Similar cases such as Perkins v. Elg in 1939, and Afroyim v. Rusk in 1967 have dealt with the specific rights of the citizenship clause, and the Court has consistently declared that any child born within the precincts of the U.S. is a legal citizen. In the recent debate, many conservatives have questioned the intent of the words “within the jurisdiction of,” arguing that this does not apply to the children of undocumented immigrants who have entered the country illegally. But 1982’s Plyer v. Doe stated that the undocumented immigrants who reside in a specific state are “within the jurisdiction” of that state. In addition, the majority opinion stated, “no plausible distinction with respect to the Fourteenth Amendment ‘jurisdiction’ can be drawn between resident aliens whose entry into the United States was lawful, and resident aliens whose entry was unlawful.”

Some conservatives argue that the world today is vastly different from what it was in 1868. They contend that the framers could not have foretold the unprecedented immigration seen in the 21st century, and thus the 14th Amendment is not suited to adequately address contemporary issues. While it is true the United States has greatly changed since the end of the 19th century, at the time the Amendment was passed there was certainly substantial immigration, and the clause was not solely aimed at freed slaves. In “Citizenship Matters,” an article by J.M. Mancini and Graham Finlay that compares the Irish Citizenship Referendum to American birthright citizenship, the authors refer to the work of Gerald Neuman and point out that “before Reconstruction, the U.S. did not have ‘open borders’: state and federal law restricted the immigration of paupers, the physically infirm, convicts, and, after 1808, illegally imported slaves. Nonetheless, the framers of the 14th Amendment did not seek to exclude from citizenship anyone who descended from these ‘illegal’ entrants.”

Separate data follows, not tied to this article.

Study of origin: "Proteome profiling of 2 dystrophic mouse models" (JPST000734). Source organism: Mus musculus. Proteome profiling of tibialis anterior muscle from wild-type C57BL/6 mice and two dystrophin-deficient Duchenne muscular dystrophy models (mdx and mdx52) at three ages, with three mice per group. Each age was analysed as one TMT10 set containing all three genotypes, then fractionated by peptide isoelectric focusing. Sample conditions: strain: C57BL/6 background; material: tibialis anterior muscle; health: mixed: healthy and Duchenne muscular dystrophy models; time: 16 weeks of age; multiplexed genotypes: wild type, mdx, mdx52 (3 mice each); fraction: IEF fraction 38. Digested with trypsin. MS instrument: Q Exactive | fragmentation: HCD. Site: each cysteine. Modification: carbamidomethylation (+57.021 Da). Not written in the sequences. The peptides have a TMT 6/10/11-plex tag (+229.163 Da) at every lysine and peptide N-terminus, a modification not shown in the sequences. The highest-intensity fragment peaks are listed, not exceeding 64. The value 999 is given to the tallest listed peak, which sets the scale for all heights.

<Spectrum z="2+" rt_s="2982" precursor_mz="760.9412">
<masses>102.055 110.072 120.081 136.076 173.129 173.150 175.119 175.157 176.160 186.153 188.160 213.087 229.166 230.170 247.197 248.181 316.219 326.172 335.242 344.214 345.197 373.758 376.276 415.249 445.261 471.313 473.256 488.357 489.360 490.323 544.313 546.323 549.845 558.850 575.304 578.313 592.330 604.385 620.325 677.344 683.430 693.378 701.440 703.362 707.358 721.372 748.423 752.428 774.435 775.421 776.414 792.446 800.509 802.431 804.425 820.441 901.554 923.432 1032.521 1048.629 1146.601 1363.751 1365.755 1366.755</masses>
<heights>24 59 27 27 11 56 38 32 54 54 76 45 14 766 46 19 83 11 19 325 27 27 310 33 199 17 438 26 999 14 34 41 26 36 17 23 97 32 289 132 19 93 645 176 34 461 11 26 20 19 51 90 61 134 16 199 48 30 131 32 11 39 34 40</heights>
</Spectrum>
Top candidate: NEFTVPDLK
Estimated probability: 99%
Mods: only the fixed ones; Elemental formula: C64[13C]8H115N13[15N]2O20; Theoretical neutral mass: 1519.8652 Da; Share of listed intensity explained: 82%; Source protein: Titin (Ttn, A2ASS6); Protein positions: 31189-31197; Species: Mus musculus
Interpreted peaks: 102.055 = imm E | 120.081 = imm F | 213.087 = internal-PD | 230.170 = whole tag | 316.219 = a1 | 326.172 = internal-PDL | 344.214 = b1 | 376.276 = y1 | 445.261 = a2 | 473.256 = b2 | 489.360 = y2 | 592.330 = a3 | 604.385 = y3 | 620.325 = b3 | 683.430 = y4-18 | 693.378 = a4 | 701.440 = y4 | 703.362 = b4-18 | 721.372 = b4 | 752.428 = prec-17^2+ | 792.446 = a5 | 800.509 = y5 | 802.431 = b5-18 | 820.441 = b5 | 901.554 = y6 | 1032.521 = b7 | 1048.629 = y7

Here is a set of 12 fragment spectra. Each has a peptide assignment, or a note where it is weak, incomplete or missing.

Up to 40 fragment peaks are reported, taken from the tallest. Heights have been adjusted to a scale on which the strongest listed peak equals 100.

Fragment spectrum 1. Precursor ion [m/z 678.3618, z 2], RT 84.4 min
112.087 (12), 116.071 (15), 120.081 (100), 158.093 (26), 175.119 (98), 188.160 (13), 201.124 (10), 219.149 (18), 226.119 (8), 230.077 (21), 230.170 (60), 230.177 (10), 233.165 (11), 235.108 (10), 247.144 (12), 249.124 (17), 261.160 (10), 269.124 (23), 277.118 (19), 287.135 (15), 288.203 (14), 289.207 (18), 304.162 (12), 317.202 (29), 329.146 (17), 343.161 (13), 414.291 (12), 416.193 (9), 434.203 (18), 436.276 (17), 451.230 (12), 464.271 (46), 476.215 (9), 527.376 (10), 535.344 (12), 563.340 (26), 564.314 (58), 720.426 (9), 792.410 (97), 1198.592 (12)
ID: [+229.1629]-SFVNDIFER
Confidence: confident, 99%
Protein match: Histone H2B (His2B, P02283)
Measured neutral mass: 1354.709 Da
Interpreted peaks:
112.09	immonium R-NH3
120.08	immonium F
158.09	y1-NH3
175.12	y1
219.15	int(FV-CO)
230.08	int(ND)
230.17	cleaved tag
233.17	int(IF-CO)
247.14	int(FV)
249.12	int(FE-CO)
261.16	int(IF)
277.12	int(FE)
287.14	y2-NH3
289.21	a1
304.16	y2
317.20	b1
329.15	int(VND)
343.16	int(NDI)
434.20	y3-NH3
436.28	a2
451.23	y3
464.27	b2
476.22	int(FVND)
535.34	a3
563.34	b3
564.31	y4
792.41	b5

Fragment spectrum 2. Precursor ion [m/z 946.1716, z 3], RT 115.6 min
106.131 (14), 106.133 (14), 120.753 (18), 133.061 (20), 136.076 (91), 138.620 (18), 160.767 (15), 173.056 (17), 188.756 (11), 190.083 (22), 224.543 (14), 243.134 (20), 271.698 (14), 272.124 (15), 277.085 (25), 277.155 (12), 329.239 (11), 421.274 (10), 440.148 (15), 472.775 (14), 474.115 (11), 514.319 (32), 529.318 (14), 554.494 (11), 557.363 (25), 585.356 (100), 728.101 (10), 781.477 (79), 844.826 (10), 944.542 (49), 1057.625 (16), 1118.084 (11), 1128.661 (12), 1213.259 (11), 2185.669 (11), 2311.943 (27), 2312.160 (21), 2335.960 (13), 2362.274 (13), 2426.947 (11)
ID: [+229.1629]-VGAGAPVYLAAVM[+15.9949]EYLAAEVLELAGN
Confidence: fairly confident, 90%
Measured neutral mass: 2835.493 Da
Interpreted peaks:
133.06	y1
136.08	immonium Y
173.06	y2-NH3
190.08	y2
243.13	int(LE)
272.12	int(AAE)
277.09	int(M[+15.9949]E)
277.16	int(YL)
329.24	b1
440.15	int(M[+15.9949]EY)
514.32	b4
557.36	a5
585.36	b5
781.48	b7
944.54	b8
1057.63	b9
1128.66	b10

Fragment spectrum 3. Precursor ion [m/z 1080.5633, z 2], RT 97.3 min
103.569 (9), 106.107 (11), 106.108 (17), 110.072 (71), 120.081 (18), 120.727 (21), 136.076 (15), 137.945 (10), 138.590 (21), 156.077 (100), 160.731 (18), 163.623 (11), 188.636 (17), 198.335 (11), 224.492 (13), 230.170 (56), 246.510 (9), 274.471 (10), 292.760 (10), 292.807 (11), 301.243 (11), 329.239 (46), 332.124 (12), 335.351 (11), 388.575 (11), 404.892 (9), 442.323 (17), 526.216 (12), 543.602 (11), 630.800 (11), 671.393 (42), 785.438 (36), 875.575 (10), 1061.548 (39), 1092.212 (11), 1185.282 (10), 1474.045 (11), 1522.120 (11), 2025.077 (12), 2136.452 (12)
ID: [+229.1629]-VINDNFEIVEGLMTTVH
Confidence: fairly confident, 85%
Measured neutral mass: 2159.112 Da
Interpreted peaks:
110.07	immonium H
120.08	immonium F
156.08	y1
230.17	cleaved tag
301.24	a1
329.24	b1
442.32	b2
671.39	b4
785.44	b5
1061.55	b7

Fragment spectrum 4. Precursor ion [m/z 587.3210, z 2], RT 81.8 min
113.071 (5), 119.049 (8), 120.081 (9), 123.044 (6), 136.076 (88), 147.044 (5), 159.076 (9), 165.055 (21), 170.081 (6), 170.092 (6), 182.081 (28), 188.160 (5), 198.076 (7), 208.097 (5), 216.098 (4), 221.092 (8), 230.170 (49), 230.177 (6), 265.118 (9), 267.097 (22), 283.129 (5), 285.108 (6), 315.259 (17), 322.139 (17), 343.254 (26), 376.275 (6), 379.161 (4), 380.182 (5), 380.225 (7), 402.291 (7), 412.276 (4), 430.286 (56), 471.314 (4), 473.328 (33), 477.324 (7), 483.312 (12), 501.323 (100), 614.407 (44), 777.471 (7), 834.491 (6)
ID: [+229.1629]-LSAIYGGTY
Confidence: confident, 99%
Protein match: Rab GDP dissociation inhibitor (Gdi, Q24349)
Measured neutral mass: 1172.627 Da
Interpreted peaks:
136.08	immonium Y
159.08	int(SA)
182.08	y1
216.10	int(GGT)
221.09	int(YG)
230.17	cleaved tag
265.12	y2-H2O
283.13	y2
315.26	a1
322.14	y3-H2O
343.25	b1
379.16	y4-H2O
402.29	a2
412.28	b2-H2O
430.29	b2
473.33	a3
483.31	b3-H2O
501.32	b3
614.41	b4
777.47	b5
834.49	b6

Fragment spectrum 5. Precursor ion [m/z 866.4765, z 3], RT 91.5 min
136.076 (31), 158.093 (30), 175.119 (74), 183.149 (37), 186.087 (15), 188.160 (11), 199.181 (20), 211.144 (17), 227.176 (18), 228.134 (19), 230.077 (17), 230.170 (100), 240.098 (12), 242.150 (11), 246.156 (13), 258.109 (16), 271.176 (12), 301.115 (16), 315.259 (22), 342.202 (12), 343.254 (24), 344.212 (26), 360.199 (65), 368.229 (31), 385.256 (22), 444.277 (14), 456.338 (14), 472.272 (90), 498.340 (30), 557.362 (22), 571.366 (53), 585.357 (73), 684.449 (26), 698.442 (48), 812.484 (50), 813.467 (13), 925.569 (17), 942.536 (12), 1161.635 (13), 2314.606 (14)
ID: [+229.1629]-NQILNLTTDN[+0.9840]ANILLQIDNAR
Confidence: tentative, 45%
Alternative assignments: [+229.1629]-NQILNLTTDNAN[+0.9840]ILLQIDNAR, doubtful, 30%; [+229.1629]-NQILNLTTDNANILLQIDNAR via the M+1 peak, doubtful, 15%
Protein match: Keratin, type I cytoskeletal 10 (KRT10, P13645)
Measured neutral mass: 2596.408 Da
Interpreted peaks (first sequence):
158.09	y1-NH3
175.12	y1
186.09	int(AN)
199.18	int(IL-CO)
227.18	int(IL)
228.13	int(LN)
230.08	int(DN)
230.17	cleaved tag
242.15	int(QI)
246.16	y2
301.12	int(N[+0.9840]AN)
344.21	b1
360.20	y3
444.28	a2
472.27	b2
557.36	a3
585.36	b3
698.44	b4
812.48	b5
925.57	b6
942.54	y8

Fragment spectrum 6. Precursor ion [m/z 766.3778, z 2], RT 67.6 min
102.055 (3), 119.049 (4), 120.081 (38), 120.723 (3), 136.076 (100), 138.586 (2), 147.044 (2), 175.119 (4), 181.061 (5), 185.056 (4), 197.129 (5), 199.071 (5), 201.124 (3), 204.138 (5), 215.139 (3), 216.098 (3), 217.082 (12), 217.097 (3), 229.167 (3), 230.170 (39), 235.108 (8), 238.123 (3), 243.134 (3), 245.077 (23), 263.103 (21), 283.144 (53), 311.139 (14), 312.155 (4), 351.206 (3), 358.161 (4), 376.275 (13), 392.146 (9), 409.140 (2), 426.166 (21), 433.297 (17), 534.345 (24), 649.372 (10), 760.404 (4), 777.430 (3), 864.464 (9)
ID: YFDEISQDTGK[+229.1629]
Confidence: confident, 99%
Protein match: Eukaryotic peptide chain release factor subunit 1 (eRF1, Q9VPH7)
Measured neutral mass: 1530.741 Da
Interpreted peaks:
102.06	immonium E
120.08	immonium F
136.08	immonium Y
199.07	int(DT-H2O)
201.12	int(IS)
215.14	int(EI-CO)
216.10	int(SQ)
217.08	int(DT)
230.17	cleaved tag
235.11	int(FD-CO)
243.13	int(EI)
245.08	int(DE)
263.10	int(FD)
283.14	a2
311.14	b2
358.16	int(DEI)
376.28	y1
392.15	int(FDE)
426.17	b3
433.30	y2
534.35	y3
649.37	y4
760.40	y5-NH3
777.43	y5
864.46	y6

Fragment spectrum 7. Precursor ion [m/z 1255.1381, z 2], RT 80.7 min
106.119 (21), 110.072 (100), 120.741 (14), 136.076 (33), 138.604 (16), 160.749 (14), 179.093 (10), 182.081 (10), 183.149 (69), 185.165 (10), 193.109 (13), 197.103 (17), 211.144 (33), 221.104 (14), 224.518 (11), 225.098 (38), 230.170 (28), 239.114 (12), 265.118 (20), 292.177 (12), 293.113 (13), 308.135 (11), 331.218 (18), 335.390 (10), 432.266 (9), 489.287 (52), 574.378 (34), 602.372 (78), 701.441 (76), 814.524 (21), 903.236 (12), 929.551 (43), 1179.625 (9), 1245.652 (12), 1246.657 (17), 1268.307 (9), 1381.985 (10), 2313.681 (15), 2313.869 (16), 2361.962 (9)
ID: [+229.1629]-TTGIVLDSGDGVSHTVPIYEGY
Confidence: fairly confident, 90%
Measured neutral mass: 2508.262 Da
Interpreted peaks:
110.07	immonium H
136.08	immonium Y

“Anchor Babies”

Recently, conservatives have criticized the 14th Amendment, claiming that it has been interpreted to give unearned citizenship to the children of undocumented residents, providing an “anchor” for the parents to also earn legal status. But many other scholars have remarked on the difficulty of attaining legal residency for the parents in these situations. Not only does the child have to be over 21 before he or she can pursue citizenship for the parents, but the parents also must return to their home country for at least 10 years before their papers can be processed. Thus, as Roberto Suro, a communications and journalism professor at University of Southern California, has stated, “It is a hell of a lot of deferred gratification at best.”

The only short term benefits of giving birth to a child in the U.S. are that in some cases, legal children can help the parents avoid deportation, the children can enroll in Medicaid, and there are some programs that will aid pregnant or nursing mothers regardless of status.The statistics show that the frequency of immigration is largely a function of the job market, and not contingent upon any ulterior motive of reaping birthright citizenship benefits. Suro explains, “All the data suggests that people come here to work…especially Mexicans, and especially illegal Mexicans. If people came here because they were looking for work, you would expect to see the flow fluctuate with employment opportunities—and that’s what the data shows. If people came here to have babies, the flows would be pretty constant, and they are not.” As he notes, undocumented immigrants are much more likely to be men. If there were, in fact, this supposed trend of “drop and leave,” statistics would show a higher percentage of women immigrants.